‘At Berkeley’ too long

I am a child of the University of California system. My sister and brother and I all graduated from UCs (UC Davis and UCSB) and my first master’s was from a UC (UCLA). I am familiar with the UC system, but, although I have visited the University of California at Berkeley, I have no direct connection with the campus. The four-hour documentary “At Berkeley” may work best for those who have attended or plan to attend. For the rest of us, this documentary is too long and too sprawling.

“At Berkeley” will air on PBS Independent Lens on Monday, 13 January 2014, beginning at 10/9 ET. (Check local listings).

This is not to say that I do not appreciate Frederick Wiseman’s work or that this documentary is no more than a promo disguised as a documentary.  I enjoyed Wiseman’s 2009 “La Danse” which was about the Ballet de L’Opéra National de Paris” and found the 2010 “Boxing Gym” interesting. I missed the 2011 “Crazy Horse.”

“La Danse” is 159 minutes or 2 hours and 39 minutes. That is long and is broken up by parts of ballet pieces such as Rudolf Nureyev’s version of “The Nutcracker” and Pina Bausch’s “Orpheus und Eurydike.” In this Wiseman documentary, “At Berkeley” there is some dance and a little bit of song, but also many, many talking heads.

Wiseman is now 84. His documentaries have not narration or voice-over to guide us. Sometimes that works, but other times it does not. Wiseman probably has not been a student at a college for decades. If you haven’t either, some of this might be nostalgic, or worse, frightening.

Since I’ve never really left school, it all seems too common place. The students in cramped seat, listening to a lecture. Staff meetings that seem endless as budget problems are discussed at length. These are academics who have theories and make studies; how could they do no less when they are troubled with budget cuts and change is forced upon them?

What’s lovely is the diversity, the intellectual life contrasted with the silliness of songs about, what else? Social networking.

UC Berkeley originally opened in Oakland, California in 1869. At the time, there were only 10 faculty members and about 40 students. The first female students were admitted the following year.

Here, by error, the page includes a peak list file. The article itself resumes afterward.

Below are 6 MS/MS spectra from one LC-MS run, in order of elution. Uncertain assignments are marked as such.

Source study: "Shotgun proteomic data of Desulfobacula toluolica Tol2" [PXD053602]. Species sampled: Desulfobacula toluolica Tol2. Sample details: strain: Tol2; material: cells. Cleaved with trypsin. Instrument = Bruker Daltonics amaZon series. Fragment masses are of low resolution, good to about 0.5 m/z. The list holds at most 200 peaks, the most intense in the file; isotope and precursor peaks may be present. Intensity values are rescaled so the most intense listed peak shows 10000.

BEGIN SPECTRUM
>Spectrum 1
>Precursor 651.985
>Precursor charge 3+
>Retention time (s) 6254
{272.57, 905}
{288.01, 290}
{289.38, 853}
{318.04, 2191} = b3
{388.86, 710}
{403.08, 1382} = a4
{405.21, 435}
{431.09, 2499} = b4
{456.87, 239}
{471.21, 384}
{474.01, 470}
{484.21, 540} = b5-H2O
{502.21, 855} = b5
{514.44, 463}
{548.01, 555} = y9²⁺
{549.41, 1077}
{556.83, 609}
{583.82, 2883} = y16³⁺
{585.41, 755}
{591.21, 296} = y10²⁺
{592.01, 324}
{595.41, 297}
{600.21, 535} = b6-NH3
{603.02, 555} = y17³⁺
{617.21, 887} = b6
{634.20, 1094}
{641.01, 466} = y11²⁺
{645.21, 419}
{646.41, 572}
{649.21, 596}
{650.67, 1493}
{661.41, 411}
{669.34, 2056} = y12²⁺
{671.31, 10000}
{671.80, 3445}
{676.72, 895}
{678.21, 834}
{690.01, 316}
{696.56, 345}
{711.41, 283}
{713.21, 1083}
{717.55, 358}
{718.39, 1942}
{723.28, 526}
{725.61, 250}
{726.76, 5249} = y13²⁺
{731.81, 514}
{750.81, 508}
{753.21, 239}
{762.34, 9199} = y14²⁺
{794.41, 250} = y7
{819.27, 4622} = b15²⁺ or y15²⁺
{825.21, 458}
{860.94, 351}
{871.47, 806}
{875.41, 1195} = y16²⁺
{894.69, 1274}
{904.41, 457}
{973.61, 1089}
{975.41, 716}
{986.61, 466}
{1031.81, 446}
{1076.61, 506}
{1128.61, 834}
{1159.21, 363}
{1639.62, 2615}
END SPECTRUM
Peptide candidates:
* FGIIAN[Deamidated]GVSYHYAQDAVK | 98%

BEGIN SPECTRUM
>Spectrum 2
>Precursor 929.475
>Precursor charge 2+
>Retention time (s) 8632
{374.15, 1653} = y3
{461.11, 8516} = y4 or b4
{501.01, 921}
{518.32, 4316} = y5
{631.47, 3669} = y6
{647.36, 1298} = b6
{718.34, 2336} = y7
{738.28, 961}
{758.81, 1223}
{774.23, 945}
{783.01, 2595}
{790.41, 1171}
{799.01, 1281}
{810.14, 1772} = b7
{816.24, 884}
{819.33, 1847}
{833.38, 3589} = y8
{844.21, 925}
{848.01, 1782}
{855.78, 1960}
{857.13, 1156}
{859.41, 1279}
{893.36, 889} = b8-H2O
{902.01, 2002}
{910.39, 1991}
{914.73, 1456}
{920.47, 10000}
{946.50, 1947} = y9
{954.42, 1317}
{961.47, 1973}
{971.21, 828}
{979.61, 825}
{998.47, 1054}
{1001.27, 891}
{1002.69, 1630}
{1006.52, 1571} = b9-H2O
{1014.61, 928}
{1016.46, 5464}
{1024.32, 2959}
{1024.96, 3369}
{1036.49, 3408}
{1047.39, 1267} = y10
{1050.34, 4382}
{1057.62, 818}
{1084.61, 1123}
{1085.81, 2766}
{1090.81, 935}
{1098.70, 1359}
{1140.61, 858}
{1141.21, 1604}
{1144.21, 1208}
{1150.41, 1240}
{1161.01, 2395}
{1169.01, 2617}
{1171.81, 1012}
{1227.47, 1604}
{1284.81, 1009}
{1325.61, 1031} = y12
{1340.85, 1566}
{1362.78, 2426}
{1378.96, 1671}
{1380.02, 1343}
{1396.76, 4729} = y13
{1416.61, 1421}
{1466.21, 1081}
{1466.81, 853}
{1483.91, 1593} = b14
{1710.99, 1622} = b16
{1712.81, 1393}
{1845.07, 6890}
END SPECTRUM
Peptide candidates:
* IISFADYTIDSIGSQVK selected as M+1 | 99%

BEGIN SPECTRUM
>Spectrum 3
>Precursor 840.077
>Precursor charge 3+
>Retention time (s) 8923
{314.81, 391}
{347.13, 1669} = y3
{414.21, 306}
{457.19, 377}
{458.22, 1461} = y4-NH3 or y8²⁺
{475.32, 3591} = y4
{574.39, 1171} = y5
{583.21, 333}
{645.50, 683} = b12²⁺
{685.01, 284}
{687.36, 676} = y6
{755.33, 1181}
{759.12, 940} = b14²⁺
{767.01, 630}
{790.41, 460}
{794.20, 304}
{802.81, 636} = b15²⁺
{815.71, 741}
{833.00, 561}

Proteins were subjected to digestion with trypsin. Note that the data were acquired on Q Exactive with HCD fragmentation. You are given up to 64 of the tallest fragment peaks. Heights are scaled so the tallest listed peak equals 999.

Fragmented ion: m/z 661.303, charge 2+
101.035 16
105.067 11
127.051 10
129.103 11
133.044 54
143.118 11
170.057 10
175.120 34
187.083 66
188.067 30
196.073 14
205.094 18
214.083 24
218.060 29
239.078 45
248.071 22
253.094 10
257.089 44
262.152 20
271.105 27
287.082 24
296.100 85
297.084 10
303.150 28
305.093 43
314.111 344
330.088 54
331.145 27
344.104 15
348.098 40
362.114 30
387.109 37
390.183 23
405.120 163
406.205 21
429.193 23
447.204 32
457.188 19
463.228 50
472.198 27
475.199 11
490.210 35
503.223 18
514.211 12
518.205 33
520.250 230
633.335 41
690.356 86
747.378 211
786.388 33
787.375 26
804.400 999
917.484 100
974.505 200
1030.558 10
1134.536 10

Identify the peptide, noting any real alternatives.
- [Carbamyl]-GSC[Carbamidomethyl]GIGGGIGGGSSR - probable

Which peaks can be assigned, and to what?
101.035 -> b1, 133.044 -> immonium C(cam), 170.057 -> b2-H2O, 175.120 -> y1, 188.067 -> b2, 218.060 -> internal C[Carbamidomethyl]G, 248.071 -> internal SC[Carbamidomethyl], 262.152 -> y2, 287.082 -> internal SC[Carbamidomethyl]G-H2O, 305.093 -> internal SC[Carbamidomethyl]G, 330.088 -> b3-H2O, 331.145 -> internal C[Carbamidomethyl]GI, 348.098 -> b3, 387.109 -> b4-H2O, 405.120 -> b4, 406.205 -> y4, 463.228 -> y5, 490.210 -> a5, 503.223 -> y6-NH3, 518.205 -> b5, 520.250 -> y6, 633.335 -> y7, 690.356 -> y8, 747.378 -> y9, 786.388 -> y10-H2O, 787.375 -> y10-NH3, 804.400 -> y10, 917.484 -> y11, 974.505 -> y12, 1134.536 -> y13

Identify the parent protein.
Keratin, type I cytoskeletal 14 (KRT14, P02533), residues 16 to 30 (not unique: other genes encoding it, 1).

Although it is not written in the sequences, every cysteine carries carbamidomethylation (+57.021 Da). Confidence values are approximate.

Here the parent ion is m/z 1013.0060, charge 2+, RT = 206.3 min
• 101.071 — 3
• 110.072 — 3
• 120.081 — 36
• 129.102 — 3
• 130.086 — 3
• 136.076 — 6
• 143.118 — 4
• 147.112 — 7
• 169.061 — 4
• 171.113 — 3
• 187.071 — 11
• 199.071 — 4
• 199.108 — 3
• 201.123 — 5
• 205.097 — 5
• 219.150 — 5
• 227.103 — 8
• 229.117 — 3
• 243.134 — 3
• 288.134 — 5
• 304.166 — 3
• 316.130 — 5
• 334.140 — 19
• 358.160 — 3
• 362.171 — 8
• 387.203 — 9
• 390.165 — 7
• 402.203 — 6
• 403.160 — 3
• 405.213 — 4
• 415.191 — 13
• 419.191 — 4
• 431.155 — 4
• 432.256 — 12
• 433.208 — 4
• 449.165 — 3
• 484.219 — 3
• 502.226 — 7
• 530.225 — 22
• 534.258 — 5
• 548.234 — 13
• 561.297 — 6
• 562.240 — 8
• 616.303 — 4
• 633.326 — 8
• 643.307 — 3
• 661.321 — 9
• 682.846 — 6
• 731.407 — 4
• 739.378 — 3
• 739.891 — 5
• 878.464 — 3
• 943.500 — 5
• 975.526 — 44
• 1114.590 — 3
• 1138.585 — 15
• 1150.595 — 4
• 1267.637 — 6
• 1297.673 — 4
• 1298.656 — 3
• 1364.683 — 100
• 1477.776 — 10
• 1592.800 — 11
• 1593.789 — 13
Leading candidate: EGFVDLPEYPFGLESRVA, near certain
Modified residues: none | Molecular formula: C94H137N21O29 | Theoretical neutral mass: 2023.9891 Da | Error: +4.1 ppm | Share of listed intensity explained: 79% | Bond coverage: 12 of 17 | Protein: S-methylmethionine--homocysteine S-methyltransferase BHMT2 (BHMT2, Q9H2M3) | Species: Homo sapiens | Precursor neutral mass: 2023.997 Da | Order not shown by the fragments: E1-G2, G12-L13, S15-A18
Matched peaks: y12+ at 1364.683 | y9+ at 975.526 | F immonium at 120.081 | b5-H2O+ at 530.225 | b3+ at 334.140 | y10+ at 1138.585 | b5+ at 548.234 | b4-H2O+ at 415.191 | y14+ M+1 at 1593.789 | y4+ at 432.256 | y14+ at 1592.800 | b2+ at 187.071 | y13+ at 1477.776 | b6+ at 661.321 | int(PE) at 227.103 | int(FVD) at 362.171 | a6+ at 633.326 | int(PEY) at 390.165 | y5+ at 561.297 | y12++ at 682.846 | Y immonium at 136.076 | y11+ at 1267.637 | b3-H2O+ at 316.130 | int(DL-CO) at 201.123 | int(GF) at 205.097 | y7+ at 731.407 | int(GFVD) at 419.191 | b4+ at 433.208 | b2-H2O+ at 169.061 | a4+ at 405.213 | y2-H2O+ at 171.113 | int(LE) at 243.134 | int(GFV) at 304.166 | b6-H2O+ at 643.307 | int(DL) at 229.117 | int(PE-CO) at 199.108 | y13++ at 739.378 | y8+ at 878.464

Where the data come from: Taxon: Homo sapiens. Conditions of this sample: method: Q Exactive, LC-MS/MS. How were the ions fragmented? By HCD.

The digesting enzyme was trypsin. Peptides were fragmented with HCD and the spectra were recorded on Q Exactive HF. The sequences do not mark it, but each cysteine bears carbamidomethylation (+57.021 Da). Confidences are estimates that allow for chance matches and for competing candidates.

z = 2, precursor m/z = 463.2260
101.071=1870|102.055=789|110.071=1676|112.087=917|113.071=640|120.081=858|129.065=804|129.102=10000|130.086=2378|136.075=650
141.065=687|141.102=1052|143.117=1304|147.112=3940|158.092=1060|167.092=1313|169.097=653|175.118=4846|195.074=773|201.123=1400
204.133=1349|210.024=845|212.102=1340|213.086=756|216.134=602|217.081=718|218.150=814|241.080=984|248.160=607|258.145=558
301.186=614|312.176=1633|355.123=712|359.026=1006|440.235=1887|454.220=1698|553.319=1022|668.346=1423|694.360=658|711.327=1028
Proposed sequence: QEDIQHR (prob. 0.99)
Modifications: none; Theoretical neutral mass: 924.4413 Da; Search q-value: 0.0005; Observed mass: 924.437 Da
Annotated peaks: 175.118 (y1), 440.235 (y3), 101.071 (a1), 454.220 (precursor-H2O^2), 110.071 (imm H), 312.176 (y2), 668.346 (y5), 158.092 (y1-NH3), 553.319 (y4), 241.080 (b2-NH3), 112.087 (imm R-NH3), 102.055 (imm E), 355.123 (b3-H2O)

In 1873, the location was changed to Berkeley and the student body now numbers about 200. In 1914, the University of California expanded by opening up a Los Angeles campus. There are now 10 campuses in California.

The current number of students as of Fall 2012 is 35,899. Of that number, 25,774 are undergraduates. While women outnumber men narrowly for in the undergraduate population (52 percent female and 48 percent male),  men outnumber women at the graduate level (54 percent to 46 percent female).  There are 1,580 full-time faculty members.

Berkeley is on the east shore of San Francisco Bay in Northern California. To the south, is Oakland and Emeryville.  The city was named after Bishop George Berkeley (1685-1753).  While I would consider the temperature cold, you might not. It’s an event when it snows in that area, and even then, this usually doesn’t mean any snow on the ground–just a brief swirling of snowflakes.

UC Berkeley is a liberal university, blessed by a relatively good climate and remembered for its counter-culture movement during the 1960s–none of which I recall seeing in Wiseman’s account.

This documentary will give you a taste of what a Berkeley is like, but not necessarily how it differs from any other California college or university. Just by location, what you see might seem exotic or different. It does record how some people were facing the budgetary crisis–one that must be hitting many educational institutions. I don’t know that this documentary is particularly useful for your average viewer.

“At Berkeley” is a daunting 244-minutes. “At Berkeley” will air on PBS Independent Lens on Monday, 13 January 2014, 10/9 ET. (Check local listings).  If it starts at 10 p.m., that means it ends at 2 a.m. ET.  For more information, visit the companion web page.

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